Well I've been eyeballing a 2010 t-100 that someone is selling nearby, will check it out Sunday or Monday (PS is out of town). However I'm seeing some bonnies from 71-81 on here as well. Would looking into any of those be a good idea or would sticking to something from 2003-2012 be a safer deal? I don't mind getting my hands dirty, like to attempt to fix things myself.
 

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Well I've been eyeballing a 2010 t-100 that someone is selling nearby, will check it out Sunday or Monday (PS is out of town). However I'm seeing some bonnies from 71-81 on here as well. Would looking into any of those be a good idea or would sticking to something from 2003-2012 be a safer deal? I don't mind getting my hands dirty, like to attempt to fix things myself.
its hard to fault the reliability of the new ones.
 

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g However I'm seeing some bonnies from 71-81 on here as well. Would looking into any of those be a good idea or would sticking to something from 2003-2012 be a safer deal? I don't mind getting my hands dirty, like to attempt to fix things myself.
Bonnies from before 1976 (I think) will have a right foot shift lever and that could take some getting used to. Of course, you're a relatively new rider so maybe that woldln't that big a problem. By and large, Meridian Triumphs are for riding to the cycle show or the coffee shop. They are not - these days - going to stand up to daily use or longer rides. Stick with the newer Hinckley bikes.
 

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Well I've been eyeballing a 2010 t-100 that someone is selling nearby, will check it out Sunday or Monday (PS is out of town). However I'm seeing some bonnies from 71-81 on here as well. Would looking into any of those be a good idea or would sticking to something from 2003-2012 be a safer deal? I don't mind getting my hands dirty, like to attempt to fix things myself.
Keep in mind the pre '90 Triumphs in USA have no relationship with the current models. While parts for the older bikes are readily available -- if you know where to look -- (and possibly more available -- and better -- than they were in the 60's & 70's) -- qualified mechanics are not as easily found. And has been said in other posts, it sure is nice to go out to the garage, check the oil/air/gas, and turn the key, push the button, then go ride! As one of the many who have owned bikes from the 60's, you had a few (many?) more steps to go through on those older bikes, and that is when they were new!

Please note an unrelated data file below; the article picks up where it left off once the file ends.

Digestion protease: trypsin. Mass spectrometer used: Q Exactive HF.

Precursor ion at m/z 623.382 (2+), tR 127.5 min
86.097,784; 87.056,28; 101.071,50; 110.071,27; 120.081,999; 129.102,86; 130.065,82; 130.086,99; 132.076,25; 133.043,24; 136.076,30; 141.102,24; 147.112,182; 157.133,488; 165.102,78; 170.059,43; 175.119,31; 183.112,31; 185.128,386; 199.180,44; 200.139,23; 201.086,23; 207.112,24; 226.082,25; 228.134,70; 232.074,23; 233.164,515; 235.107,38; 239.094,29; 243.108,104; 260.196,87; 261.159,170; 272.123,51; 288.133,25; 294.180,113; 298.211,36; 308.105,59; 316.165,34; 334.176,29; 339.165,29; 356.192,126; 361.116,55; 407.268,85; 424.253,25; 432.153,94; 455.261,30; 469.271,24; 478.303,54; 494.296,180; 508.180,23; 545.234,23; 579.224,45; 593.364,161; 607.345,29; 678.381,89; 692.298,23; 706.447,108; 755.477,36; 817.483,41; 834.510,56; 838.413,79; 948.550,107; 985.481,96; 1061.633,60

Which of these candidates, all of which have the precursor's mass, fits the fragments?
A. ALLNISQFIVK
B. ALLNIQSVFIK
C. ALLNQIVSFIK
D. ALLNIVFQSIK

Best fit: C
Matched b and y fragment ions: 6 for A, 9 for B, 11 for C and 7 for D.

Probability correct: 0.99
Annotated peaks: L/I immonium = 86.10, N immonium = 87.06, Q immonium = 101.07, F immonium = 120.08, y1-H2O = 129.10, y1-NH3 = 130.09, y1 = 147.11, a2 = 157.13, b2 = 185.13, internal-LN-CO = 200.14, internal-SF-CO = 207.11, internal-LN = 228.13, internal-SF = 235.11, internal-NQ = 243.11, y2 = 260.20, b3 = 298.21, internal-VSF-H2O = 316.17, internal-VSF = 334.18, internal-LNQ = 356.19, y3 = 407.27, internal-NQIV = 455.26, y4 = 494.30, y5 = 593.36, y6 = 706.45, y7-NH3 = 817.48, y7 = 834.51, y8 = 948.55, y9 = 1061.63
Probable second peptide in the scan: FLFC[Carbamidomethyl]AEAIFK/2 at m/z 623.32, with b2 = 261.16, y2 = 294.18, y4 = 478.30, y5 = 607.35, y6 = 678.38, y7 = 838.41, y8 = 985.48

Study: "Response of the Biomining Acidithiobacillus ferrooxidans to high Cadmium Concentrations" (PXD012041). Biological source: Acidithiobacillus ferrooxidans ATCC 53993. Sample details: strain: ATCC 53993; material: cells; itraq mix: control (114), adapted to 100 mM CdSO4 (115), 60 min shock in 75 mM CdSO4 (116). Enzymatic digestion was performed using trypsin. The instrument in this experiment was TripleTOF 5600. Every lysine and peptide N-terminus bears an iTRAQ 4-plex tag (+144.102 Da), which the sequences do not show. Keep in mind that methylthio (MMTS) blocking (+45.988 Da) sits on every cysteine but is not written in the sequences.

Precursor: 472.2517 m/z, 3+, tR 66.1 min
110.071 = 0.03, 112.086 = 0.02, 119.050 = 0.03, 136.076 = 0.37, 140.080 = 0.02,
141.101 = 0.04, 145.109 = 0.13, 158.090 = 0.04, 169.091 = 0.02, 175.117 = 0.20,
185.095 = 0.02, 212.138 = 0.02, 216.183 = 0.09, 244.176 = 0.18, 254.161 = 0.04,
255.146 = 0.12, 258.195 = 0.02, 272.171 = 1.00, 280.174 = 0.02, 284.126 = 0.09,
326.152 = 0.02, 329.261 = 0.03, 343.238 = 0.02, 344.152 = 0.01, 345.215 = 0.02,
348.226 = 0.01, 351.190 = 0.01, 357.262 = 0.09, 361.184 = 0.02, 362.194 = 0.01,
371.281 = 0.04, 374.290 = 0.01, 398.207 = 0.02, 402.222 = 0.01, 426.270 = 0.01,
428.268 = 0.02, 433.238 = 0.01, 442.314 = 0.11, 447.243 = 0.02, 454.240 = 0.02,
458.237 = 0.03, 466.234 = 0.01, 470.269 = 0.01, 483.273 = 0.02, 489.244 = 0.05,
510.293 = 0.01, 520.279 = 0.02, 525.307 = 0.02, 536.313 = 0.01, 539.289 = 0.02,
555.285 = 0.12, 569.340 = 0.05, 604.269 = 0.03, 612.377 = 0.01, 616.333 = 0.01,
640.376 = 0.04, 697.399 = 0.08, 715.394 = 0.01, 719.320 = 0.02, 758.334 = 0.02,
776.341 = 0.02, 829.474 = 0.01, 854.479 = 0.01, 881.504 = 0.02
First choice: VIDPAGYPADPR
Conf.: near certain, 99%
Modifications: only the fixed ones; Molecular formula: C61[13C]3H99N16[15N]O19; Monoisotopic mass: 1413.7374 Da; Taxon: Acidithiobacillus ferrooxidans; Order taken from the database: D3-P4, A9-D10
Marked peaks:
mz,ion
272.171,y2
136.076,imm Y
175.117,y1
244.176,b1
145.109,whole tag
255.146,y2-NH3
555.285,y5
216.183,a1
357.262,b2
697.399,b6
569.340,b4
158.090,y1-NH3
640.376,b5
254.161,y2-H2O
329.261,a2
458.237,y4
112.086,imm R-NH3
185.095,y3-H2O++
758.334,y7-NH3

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Discussion Starter #15
Alright so I'm still trying to see about the 2010 used on craiglist, but how are these ones? Would they be worth looking more into?

http://sfbay.craigslist.org/sby/mcy/3290457360.html- 2006 T100 w/7.2k miles
http://sfbay.craigslist.org/eby/mcy/3298663815.html 2006 T100 w/6.9k miles
http://sfbay.craigslist.org/sfc/mcd/3316428069.html 2006 T100 w/6.3k miles
http://sfbay.craigslist.org/sfc/mcd/3316322114.html 2009 Bonnie w/7.3k miles

Whens should mileage be a concern when looking at used bikes? Also is Fuel Injection a significantly big step when compared to carbs? Looking to use my future bonnie for commuting to school and work (in style)
 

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Someone correct me if I'm wrong, but I thought in the state of California it can be kind of difficult and a pain to buy a car or motorcycle from out of state if it is, lets say, newer than 10 years old (or something like this). There are special CA regulations on newer vehicles that must be met, unless you've moved from out of state... That is at least my understanding...
 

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Discussion Starter #17
Oh I'm not looking at out of state anymore since I've seen so many available in my area. But yes CA requires a specially marked bike or used bike with 7.5k miles on it.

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Ask

Ocka,

Ask if the owner would take the bike to a dealer to get it checked out? If not than just keep looking.

It could be a good idea to start with a used one when learning because you could drop it a couple times, I did during my first year riding.

I was looking for a used bike when I bought my 2011 T100 new. It wasn't that much more than the used ones I looked at. I am very happy with this bike.
 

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Discussion Starter #19
Okay, well so far I'm looking into a used 2006 model and checked it out. Looks good, only problem is that dealer (went to a local bike shop in SF) says the bike has after market pipes that are unnecessarily louder than the stock pipes. This isn't the main factor stopping me, but I'm just wondering if anyone could recommend any sites were I could find some used stock pipes? (would look on the classifieds here, but don't have the membership needed to access them)
 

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But, do YOU think the pipes are too loud? If not, no problem; if you do, you could go to the Bonneville forum & ask if anybody has some stock pipes lying around. I would imagine you won't have much of a problem as most owners change them out. Also, I've seen stock pipes offered on ebay & craigslist. One last note, if you go back to stock, you'll most likely have to re-jet the carbs.